Daniel Craig, all pursed lips and murderous glare, returns as 007 in a film adventure that seeks to wrap up everything that went before, writes Jay Stone
Starring: Daniel Craig, Christoph Waltz, Lea Seydoux
Directed by: Sam Mendes
Running time: 148 minutes
Rating: 3 stars out of 5
By Jay Stone
James Bond is back, or at least he appears to be. That rather tightly-wound gentleman with a look that comprises — marvelously — both gastric distress and existential angst, the one with the pursed lips and jug ears, pinched but confident, oddly handsome and always beautifully dressed for the occasion even though he appears to travel with no luggage beyond his gun. It’s Bond, he insists. James Bond.
Daniel Craig, who burst into the scene in 2005 with Casino Royale, remains a dour presence in the new Bond movie, Spectre. He’s still all torment and glare, although he is allowed a few lighter moments, perhaps as a valedictory — Craig says this is his last Bond film. His more realistic interpretation of the iconic British spy, once hailed as a refreshing change from the baroque Pierce Brosnan years, has itself turned mannered: even Craig’s distinctive lurch, shoulders forward, arms dangling dangerously, has infected the rest of the cast. Ralph Fiennes, who plays the new M (Judi Dench having been dispatched in the previous movie), has adapted the Craig walk, as well as his attitude of indomitable pessimism.
The movie itself is a globetrotting mess. It’s been designed as both an origin story and a recapitulation of all that went before, as well as a critique of the modern world. That part is my favourite: the Double-0 department, made up of spies with a licence to kill, is being disbanded in favour of a new system of world-wide surveillance to be run by a prissy bureaucrat nicknamed C (Andrew Scott). It falls to M to defend the old, acoustic method of assassination, the golden days of having a killer look his victim right in the eye before he shoots him. That was spycraft. Not like the crap they try to sell you today.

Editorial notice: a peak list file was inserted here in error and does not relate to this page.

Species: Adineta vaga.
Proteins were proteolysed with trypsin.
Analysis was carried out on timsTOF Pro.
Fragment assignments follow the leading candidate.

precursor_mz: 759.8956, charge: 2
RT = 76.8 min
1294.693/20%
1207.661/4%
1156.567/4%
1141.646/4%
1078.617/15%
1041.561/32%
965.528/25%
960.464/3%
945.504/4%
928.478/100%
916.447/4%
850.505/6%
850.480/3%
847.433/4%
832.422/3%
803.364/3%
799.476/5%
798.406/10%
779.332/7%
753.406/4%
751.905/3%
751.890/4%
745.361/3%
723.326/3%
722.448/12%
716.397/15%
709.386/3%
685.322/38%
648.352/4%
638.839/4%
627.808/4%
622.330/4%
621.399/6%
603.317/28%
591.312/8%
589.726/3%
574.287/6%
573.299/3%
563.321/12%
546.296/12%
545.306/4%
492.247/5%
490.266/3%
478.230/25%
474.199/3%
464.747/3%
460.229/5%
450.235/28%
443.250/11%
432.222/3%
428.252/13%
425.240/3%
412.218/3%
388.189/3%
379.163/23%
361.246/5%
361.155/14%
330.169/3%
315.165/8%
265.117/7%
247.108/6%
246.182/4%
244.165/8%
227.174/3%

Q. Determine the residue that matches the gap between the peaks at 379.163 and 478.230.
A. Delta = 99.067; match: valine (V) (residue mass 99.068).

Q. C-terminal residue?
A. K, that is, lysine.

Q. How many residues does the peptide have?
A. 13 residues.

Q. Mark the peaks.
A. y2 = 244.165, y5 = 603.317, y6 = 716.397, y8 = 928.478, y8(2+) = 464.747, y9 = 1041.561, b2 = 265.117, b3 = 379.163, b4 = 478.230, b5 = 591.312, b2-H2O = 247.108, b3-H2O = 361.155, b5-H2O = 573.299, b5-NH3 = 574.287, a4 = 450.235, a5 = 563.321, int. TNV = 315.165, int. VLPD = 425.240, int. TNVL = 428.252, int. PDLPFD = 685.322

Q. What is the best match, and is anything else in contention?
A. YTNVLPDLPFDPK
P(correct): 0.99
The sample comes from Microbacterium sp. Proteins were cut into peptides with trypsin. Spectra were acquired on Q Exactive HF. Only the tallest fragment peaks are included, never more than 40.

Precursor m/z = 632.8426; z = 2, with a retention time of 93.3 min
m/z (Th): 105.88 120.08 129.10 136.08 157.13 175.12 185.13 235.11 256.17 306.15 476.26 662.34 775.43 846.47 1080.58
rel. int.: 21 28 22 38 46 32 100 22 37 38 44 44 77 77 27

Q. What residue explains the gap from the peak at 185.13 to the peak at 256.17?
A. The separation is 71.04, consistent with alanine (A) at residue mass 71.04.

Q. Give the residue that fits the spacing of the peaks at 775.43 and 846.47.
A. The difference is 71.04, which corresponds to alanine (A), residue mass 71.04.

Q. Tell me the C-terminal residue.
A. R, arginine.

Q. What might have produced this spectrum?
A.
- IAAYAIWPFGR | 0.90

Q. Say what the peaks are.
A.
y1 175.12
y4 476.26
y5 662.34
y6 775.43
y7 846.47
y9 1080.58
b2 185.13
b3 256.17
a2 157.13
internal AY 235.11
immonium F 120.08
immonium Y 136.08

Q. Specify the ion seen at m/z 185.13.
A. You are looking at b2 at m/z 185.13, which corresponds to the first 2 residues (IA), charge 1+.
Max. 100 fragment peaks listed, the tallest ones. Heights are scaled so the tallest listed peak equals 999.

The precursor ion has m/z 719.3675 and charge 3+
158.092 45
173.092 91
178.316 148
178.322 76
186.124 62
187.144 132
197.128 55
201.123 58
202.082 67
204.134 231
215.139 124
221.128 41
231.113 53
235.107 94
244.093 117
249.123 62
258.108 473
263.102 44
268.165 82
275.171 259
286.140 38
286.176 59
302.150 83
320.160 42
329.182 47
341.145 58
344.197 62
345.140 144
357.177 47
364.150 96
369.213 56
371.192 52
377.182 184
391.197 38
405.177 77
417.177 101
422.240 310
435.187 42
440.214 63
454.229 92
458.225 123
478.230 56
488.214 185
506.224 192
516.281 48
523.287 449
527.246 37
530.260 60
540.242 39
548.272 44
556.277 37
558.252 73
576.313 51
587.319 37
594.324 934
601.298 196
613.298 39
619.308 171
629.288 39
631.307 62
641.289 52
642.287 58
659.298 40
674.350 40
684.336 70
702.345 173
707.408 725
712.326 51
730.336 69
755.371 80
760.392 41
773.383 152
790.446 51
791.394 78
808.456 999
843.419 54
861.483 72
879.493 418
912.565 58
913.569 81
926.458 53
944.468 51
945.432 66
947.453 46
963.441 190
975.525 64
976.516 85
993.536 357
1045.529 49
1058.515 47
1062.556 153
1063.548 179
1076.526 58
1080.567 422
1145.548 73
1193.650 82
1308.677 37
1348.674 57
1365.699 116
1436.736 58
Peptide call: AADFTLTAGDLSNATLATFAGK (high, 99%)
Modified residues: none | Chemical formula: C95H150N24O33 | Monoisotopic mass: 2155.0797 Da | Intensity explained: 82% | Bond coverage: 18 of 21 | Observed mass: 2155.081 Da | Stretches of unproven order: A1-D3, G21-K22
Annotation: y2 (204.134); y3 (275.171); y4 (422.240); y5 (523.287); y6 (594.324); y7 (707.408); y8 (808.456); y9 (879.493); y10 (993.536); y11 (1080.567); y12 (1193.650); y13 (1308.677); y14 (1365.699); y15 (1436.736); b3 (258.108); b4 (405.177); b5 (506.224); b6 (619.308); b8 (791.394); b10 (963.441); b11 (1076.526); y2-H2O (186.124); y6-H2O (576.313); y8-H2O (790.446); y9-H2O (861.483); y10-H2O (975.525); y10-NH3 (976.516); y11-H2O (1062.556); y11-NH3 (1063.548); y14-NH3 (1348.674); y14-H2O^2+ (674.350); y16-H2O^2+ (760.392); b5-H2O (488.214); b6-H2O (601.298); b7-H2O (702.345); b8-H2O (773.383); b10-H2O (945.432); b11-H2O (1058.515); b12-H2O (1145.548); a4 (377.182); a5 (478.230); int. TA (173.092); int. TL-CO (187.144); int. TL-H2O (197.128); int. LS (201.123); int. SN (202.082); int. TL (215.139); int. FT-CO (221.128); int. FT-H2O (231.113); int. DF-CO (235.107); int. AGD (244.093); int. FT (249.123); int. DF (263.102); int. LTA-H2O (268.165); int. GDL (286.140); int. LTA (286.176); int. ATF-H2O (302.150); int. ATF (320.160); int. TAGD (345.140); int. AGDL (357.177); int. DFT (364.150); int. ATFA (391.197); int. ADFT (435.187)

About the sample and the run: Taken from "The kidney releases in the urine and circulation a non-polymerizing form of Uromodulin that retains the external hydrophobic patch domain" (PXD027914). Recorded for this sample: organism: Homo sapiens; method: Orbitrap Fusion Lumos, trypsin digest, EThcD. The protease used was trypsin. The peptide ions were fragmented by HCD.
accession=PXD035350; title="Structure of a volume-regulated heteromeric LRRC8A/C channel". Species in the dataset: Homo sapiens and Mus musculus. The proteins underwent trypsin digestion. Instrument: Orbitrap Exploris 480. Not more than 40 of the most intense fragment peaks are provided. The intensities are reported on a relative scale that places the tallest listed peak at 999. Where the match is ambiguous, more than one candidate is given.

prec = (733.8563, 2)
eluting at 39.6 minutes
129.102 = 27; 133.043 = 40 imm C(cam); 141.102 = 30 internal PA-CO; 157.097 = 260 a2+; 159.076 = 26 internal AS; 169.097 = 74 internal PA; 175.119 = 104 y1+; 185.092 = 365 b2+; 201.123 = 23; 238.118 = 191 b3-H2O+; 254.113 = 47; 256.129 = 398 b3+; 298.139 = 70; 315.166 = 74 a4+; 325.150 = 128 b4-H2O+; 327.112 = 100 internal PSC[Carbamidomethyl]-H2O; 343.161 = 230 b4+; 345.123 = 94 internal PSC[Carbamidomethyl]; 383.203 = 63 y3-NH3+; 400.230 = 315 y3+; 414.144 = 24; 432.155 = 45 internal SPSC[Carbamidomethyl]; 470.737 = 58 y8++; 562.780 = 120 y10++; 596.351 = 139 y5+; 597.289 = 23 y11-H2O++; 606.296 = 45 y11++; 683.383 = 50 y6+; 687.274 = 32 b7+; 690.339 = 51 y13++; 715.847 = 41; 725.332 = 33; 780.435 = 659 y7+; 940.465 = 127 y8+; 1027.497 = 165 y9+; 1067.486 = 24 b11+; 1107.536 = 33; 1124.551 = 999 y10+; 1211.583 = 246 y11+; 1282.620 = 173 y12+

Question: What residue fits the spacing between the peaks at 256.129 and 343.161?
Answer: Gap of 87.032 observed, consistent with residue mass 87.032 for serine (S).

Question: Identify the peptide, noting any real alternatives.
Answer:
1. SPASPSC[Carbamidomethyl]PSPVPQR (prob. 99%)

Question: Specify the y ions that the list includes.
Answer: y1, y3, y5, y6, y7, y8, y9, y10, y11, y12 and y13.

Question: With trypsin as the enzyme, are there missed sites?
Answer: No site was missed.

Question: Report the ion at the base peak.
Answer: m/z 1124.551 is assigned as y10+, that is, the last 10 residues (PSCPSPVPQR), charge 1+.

Otherwise, Spectre flies madly off in all directions, bring it with it all the trademark tics and gadgets of the Bond genre: a fancy Aston Martin that fires flames from its tailpipes, martinis that are stirred rather than shaken (or is it the other way around?), exotic locales (Mexico City, Rome, Austria, Tangiers), sexy babes, and a mad villain who lives in an isolated redoubt and wants to torture Bond to death rather than just kill him. This is a big mistake, of course, and one you think wouldn’t be made by this particular bad guy, who has an inside track on the Bond legend.
His name is Oberhauser, and he’s played by Christoph Waltz with none of the flamboyance you might expect from this mannered actor. Oberhauser represents all of the Bond villains wrapped into one, and the result is a muddled bad guy who lives at the periphery of Spectre. Even his idea of torment — he’ll erase Bond’s memory, as if this was an Alzheimer’s drama — is no fun. Goldfinger would eat him for lunch.
As for the rest of it, Bond is on the trail of a shadowy organization (aren’t they all?) that is creating havoc all over the world. Disowned by his own bosses, he goes of with just a few trusted confidantes, including Ben Whishaw’ Q and Naomie Harris’s Moneypenny, the only people he can trust.
Along the way he meets up with several welcome new friends. These include Monica Belluci, playing the widow of a dead terrorist, who is being advertised as the first age-appropriate “Bond woman.” She has little more than a cameo, however, and her tryst with Bond takes place in front of a full-length mirror — Bond pressing against her so he can see his own face — creating a trope of narcissism that is irresistible. The main love interest is Madeline (Lea Seydoux, all recovered from the tribulations of Blue is the Warmest Color), who’s the daughter of another dead terrorist. You can see why Bond hangs around these guys: their legacies are stunning.
Director Sam Mendes, who did better with Skyfall, speeds us into and out of many glittering palazzos, luxury mansions and so on, but there is also an untoward number of dark alleys and crumbling warehouses in Spectre. For all his panache, this Bond is a sour creature and his world is both confounding and black.
He always looks good, however, and you can count on him to get the girl, kill the bad guy and not wrinkle his beautifully fitted suit in the process. Let’s see your new fangled killer drones try that.